Serpentine 9/11/20

Thoughts by Richard Bleil

Today on my social media page, I read an interesting article about “crinckle crankle” walls in England, sometimes also known as serpentine walls. I prefer the name “serpentine” as they remind me of a serpent. These short brick walls wave along their path in a sinusoidal like design, like waves on the surface of calm water.

Apparently, they build in this design to save bricks, making these walls less expensive than straight. No, this isn’t like an Einstein kind of concept, who proved that space is actually curved and, as such, for long distances the shortest distance is a curve rather than a straight line. In this case it’s a simple reality that brick walls are rather brittle and not as strong as you might think. These walls, maybe three or so feet high, usually are a couple of layers thick to prevent them from being knocked over prematurely as opposed to decorative wood or steel fences that have flexibility to add to their strength.

This sinusoidal shape reminds me, if you look at a small portion of it, of a series of triangles that are so common in construction. When you look at a construction with an open truss, like a bridge, or the wood frame in a barn raising, it’s easy to see that the steel or wood beams are not parallel or square, but rather are set up to create triangle designs, usually equilateral triangles specifically. This is not aesthetic, but rather, are created in this manner for the strength. If you think about one side as the base, then the other two sides basically push against and support each other. In a square, the angles are such that the beams are standing straight up and therefore are not supporting each other; only the brackets holding the structure together is keeping it from collapsing.

A serpentine structure is smoother as it waves to and fro, elegantly and gracefully like a snake winding its way along sand. Yet, if you overlay equilateral triangles over the sinusoidal waves, you see the similarity. The sides are equal, self-supporting, giving each other strength. Push on one side and the opposing side pushes back and the same strength is found.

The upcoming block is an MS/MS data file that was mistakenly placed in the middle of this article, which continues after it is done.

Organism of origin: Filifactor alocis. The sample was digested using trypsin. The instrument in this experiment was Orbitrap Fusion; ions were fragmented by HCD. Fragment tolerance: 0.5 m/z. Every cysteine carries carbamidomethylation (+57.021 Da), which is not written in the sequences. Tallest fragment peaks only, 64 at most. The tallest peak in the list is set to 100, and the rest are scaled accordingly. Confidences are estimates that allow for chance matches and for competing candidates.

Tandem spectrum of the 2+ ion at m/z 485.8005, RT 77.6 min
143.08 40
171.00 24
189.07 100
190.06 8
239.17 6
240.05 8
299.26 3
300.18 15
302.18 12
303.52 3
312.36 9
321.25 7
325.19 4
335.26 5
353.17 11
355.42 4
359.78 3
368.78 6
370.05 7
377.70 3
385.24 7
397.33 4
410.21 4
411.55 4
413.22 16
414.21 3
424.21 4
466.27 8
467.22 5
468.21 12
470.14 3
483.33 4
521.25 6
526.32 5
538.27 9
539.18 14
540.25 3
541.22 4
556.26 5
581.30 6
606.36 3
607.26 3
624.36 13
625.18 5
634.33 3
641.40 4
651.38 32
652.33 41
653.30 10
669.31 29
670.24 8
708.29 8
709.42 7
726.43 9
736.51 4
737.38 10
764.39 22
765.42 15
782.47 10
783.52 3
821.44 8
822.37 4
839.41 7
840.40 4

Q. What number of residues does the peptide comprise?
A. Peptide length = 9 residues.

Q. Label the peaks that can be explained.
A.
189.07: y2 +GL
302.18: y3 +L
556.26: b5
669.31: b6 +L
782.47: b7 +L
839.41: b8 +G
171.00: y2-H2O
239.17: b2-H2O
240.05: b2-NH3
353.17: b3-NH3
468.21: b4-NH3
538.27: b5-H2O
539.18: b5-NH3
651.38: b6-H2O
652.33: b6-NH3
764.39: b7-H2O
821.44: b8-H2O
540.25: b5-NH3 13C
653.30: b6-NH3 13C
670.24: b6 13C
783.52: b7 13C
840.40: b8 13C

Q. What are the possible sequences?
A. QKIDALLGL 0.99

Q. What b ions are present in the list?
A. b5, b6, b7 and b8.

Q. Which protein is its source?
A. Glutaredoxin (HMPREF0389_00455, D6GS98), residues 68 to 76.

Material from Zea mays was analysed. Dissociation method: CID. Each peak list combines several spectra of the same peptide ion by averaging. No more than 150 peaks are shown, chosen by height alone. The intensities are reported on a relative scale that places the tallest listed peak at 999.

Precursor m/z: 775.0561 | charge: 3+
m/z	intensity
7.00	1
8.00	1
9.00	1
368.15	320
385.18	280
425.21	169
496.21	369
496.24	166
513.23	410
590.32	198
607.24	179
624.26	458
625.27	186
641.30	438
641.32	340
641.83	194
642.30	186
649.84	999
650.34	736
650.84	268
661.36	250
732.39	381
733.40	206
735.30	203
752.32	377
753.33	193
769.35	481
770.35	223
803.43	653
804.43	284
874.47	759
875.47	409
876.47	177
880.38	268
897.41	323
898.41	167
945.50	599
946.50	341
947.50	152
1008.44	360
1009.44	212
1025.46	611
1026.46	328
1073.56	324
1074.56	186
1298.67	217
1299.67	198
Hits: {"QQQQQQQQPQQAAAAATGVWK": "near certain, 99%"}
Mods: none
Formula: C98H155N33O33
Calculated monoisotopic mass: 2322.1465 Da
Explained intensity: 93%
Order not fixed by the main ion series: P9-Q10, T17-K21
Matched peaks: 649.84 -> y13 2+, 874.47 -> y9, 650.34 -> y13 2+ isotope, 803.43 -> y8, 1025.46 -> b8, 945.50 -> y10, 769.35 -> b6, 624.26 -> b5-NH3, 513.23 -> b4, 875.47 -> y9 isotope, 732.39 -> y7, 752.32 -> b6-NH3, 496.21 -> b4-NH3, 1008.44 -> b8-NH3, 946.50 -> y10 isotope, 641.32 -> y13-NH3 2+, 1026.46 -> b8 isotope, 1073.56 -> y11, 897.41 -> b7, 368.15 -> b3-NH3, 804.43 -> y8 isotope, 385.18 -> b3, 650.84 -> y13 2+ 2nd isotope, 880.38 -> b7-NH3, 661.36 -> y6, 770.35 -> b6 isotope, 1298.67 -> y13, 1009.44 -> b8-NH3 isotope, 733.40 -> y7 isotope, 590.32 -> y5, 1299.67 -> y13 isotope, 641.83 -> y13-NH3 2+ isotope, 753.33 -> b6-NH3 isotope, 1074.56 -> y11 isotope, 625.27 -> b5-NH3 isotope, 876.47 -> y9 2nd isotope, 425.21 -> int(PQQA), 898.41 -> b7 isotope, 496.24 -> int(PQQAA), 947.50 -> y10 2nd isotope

As a Mason, we like to find analogies in the art of working masons for guidance and lessons in life. Here we have a structure rich in such analogies some of which I will try to unwind. In the Masons, for example, triangles appear regularly. It teaches the importance of balance in our lives, breaking up the day into three eight-hour segments, one dedicated to work, one to family and one to rest. These segments all support one another, and when they are out of balance, we are weakened. Lack of sleep and we lose the ability to focus. Too much work and our family suffers. Each side holds up and supports the others. If you add too much to your plate, the triangle becomes a square and weakens. Too many understand this as recent studies have demonstrated that Americans typically fail to get sufficient sleep as we tend to work too hard, making our psychological and family health suffer.

We are complete beings, with three critical aspects of our lives: mind, body, spirit. Like our days, each supports the other. These are out of order for me, as they are for most of us. As a chemistry professor, I’m constantly sharpening my mind in intellectual pursuits. For me, that’s just a given. Unfortunately, I tend to neglect my body and spirit. I don’t get the exercise I should, which is unfortunate since I do enjoy many activities that would go far in this area, such as bicycling and hiking, for example. These same exercises would help me feel more connected to the world around me helping to feel more spiritual and connected to God. Because my life is out of balance in this triad, my brain produces insufficient dopamine which is the cause of my depression. Exercise and connectivity would go far in restoring this balance, but unfortunately, I have to overcome my depression to start down this path which I find I cannot do alone.

But life is probably more like a sinusoidal wave than equilateral triangles. Life rarely comes at us in sharp angles, but it ebbs and flows more like a serpentine wall. The Tao te Ching discusses how good times and bad flow into each other, like being on the rim of a wagon wheel. One moment up, the next down. The wise man recognizes that good times won’t last forever, and that the bad will come to an end, and yet, in a strange way, they reinforce each other. I’ve been down for a long time, but things are looking up. I’ll come out of this dark period stronger, wiser and very much a different man than I was when I entered it.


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